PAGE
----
Article by: Kelly Dobos
There are a variety of trade organizations that you can join in your professional career, and there are some targeted specifically for the cosmetic industry and cosmetic chemists. These groups provide many benefits like education, networking opportunities and career development. Most groups offer deep discounts for student members and are an excellent way to immerse yourself in the industry. These trade groups are often run by volunteers within the organization, this provides you with a potential opportunity to gain some organizational and management skills while getting to know your peers.
Below are just a few examples of industry trade groups. We’d also like to know your suggestions for valuable trade groups, please post your suggestions!
Dedicated to the advancement of cosmetic science, the Society has 18 Chapters throughout the United States and Canada which meet regularly to exchange information and expertise. Local groups organize educational seminars, publish newsletters, and hold supplier’s day events (a venue for many raw material suppliers showcase their ingredients). The Journal of Cosmetic Science is only available to members and was just recently archived online. The SCC holds two national meetings each year which feature two days worth of presentations on the industry’s leading research and technologies. Membership in the SCC also entitles you to membership in the International Federation of Societies of Cosmetic Chemists and access to IFSCC magazine.
Countries around the world have trade organizations for cosmetic scientists. Start with the IFSCC to find your country’s allied society.
Originally formed as a social organization, today CEW has grown to include education, career development, and philanthropic endeavors. The group is based in New York City and membership ranges from entry level positions to senior executives. Networking opportunities, interviews with industry newsmakers, access to online mentoring and podcasts are all part of the package. CEW also runs a beauty awards ceremony on a yearly basis, giving you insights into the industry insiders’ top picks and innovative new products. The CEW Foundation’s Cancer and Careers program works to provide support to women with cancer in the industry who wish to continue working.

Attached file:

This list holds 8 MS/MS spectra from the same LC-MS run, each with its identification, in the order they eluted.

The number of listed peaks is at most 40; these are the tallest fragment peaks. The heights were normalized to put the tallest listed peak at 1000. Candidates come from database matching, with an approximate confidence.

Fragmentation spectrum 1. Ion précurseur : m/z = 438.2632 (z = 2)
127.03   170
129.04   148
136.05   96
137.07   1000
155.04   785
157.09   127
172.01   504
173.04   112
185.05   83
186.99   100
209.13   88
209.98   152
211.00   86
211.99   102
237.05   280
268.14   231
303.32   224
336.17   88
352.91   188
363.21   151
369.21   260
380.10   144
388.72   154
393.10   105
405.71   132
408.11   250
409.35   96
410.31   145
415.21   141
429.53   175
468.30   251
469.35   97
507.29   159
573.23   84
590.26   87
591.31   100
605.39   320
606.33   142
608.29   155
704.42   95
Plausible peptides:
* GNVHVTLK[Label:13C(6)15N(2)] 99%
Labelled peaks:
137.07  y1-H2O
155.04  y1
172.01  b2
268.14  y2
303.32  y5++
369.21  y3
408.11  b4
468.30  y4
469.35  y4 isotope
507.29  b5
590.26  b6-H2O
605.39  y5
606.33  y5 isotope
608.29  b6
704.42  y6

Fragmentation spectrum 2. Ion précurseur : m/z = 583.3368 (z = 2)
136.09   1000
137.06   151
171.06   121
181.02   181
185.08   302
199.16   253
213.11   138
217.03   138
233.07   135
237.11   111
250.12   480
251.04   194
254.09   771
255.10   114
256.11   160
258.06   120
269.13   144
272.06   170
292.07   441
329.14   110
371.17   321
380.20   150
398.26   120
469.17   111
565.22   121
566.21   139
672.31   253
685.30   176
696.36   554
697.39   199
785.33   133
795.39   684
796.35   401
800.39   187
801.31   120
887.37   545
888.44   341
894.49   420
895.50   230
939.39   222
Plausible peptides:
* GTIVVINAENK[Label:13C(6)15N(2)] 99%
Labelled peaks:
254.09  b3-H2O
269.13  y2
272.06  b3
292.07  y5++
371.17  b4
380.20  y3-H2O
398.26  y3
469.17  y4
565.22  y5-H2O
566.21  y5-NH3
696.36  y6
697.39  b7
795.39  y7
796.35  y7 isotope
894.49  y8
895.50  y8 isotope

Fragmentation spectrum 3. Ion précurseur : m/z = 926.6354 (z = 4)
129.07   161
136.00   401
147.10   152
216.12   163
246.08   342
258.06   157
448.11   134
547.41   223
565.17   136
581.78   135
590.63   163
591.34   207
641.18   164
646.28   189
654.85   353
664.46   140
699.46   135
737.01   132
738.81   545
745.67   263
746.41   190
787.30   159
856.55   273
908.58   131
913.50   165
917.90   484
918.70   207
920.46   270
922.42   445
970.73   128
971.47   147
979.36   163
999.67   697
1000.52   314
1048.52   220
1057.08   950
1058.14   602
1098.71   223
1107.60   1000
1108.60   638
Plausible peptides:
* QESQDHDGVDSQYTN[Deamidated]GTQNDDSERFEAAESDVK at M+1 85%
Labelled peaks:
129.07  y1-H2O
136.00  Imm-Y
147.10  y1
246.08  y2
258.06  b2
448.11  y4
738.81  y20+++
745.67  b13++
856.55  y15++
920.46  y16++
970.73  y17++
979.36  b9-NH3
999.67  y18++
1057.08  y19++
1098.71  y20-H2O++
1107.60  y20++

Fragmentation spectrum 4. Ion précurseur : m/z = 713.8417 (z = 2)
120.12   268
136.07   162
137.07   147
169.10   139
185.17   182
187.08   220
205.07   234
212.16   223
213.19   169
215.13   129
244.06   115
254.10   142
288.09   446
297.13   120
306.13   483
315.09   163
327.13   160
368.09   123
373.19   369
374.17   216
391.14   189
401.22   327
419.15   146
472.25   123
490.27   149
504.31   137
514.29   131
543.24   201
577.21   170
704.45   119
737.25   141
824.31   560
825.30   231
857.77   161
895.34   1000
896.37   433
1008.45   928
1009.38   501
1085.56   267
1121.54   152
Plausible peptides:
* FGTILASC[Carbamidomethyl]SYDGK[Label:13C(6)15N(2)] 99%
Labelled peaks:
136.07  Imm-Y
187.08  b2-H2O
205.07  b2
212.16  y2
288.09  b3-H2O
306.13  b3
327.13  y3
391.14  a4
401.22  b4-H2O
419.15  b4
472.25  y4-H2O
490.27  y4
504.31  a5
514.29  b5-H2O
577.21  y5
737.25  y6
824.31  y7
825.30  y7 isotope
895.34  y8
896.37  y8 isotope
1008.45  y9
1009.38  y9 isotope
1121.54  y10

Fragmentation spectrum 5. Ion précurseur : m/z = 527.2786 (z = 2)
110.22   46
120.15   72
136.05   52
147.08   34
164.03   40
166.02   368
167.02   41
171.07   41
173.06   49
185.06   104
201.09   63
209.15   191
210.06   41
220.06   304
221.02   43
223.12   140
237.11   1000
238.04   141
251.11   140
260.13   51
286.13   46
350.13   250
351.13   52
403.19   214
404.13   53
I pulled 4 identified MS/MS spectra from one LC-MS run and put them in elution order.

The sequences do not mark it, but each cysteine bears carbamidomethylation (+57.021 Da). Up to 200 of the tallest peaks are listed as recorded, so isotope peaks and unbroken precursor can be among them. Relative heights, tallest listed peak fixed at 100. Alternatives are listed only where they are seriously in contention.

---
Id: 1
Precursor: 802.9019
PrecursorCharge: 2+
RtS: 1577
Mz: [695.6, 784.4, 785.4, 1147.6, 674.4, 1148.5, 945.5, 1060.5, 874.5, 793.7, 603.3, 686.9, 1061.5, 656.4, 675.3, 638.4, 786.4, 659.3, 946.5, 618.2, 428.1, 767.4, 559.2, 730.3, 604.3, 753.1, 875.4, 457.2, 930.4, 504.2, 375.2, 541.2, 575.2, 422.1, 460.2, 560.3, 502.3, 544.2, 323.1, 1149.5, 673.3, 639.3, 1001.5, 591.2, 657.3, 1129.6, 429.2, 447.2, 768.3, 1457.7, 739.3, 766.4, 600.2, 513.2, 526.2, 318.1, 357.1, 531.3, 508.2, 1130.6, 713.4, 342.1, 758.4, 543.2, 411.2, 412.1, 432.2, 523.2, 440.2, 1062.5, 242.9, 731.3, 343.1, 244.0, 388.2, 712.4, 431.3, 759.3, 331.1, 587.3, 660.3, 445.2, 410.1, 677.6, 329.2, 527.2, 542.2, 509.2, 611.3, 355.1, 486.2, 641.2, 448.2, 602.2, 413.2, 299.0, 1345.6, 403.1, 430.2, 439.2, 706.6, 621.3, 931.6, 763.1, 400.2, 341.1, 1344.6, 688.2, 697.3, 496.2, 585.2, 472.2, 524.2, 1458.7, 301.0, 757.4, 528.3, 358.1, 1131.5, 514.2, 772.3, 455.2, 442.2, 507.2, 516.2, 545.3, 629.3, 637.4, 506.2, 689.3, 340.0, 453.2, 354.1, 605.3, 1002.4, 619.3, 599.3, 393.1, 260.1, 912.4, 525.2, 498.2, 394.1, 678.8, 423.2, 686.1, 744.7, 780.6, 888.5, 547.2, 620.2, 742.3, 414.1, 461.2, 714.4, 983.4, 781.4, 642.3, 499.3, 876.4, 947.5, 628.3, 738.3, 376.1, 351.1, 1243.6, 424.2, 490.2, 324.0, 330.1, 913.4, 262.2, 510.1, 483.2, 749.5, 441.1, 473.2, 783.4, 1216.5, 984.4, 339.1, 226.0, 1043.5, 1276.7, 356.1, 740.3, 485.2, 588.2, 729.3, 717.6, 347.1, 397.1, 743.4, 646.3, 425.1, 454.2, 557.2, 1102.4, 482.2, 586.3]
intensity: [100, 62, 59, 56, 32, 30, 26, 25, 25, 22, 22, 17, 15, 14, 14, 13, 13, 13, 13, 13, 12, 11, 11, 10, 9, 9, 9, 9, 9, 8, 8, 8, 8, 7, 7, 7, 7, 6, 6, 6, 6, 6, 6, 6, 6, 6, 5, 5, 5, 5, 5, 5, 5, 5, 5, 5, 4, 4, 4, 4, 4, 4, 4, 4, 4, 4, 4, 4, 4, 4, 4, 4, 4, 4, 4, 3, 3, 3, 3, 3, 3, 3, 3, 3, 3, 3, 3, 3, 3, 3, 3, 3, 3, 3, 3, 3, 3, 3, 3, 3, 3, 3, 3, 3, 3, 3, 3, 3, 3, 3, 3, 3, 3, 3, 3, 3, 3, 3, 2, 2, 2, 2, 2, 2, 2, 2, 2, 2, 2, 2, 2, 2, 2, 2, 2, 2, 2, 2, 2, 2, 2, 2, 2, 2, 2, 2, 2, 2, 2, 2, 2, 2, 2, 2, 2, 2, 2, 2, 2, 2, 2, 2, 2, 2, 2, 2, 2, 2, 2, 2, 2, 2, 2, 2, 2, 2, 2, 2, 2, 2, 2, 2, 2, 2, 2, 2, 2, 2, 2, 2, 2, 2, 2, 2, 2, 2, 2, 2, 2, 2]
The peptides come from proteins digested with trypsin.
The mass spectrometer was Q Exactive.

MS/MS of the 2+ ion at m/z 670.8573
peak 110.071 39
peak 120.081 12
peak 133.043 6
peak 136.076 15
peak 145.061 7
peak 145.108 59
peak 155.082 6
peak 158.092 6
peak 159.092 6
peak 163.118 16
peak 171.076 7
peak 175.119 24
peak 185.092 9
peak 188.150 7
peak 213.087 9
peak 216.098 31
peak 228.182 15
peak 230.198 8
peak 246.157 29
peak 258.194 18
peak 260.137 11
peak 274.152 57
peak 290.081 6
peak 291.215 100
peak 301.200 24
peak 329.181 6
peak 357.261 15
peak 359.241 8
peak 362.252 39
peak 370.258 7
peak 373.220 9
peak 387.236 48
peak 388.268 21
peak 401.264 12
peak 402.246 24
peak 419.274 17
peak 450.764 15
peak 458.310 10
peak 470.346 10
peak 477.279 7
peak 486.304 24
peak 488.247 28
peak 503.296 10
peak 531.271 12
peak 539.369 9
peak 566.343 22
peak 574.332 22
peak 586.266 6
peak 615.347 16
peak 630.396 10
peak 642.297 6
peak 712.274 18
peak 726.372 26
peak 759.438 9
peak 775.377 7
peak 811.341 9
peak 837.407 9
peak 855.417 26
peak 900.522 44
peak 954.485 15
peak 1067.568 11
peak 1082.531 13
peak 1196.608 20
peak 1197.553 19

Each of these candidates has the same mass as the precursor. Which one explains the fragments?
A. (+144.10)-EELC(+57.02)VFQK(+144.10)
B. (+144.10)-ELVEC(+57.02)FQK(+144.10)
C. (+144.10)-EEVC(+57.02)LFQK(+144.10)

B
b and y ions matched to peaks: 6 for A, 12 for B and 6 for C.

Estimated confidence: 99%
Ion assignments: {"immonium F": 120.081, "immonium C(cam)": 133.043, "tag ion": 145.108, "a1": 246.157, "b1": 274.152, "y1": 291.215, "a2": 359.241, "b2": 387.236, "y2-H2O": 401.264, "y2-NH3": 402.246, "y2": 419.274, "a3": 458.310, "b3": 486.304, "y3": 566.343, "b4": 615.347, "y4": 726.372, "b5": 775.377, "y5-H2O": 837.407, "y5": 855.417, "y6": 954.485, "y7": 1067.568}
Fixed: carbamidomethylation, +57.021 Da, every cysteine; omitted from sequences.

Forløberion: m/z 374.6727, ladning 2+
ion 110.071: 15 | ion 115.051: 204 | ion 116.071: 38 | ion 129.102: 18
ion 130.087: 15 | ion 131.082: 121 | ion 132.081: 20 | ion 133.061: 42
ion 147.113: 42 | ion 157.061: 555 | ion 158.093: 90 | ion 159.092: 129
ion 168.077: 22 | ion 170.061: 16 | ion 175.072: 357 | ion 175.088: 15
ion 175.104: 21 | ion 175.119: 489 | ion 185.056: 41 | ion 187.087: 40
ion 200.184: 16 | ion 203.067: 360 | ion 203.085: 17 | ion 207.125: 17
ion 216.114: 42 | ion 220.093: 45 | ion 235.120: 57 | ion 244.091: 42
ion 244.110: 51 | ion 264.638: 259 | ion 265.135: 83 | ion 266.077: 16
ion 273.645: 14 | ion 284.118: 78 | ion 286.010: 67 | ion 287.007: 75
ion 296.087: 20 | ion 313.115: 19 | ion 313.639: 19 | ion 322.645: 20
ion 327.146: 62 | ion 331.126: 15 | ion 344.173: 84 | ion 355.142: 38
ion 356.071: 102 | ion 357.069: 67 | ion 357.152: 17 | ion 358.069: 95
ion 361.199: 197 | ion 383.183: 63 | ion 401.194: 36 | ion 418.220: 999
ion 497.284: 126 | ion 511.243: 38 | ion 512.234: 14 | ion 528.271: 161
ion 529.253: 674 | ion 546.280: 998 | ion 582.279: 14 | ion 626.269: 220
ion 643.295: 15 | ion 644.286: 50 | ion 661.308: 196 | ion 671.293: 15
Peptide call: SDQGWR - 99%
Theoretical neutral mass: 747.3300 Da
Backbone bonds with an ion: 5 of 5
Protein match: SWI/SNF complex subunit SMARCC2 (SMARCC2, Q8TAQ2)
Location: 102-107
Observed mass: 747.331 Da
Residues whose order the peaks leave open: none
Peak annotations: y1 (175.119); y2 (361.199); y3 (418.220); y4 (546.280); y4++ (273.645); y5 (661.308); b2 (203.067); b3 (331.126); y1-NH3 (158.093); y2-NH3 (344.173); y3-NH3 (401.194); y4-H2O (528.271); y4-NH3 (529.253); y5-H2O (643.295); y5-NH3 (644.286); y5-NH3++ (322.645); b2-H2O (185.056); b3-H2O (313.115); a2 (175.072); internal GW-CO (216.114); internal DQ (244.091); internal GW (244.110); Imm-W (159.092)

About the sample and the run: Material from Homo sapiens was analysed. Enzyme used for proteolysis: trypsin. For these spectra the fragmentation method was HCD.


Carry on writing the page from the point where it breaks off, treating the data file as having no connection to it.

Fats and oils are used in a variety of industries including food, industrial, and cosmetics, so don’t be afraid to think outside the box with your trade group membership. Innovative concepts and unique ingredients can cross-over. AOCS offers a broad range of technical services, publications, courses, and eLearning modules. The group boosts over 4,000 members around the globe and holds multiple international meetings each year.
Personal Care Products Council (formerly CTFA)
PCPC represents 600 member companies and acts as the voice of the industry by providing information regarding ingredient safety, safety assessment and promotion of regulatory standards. The group is also responsible for assigning new ingredient names in the International Nomenclature for Cosmetic Ingredients (INCI).
The PCPC publishes in the International Cosmetic Ingredient Dictionary and Handbook, and provides access to the ingredient database to members online along with safety and regulatory information that is extremely valuable to scientists in the industry. The database also features supplier information which is very helpful when sourcing ingredients. Group meetings include scientific conferences, legal and regulatory conferences, and other issue-specific seminars.
The ACS is the oldest chemical society in the United States and covers all areas of chemistry including the cosmetic industry. It is the one you were most likely familiar with since they have a large presence on college campuses. Membership has many benefits including local chapter group meetings, national conferences and even health insurance if you need it. Additionally, all members are automatically signed up for their weekly publication Chemical & Engineering News. Other groups discussed are more relevant to cosmetic chemists but if you are interested in meeting other working chemists, the ACS has many.
For a list of more relevant trade associations, see this useful list from the cosmetic index website.
Do you have suggestions for valuable trade groups that we missed? Post your suggestions in the comments below.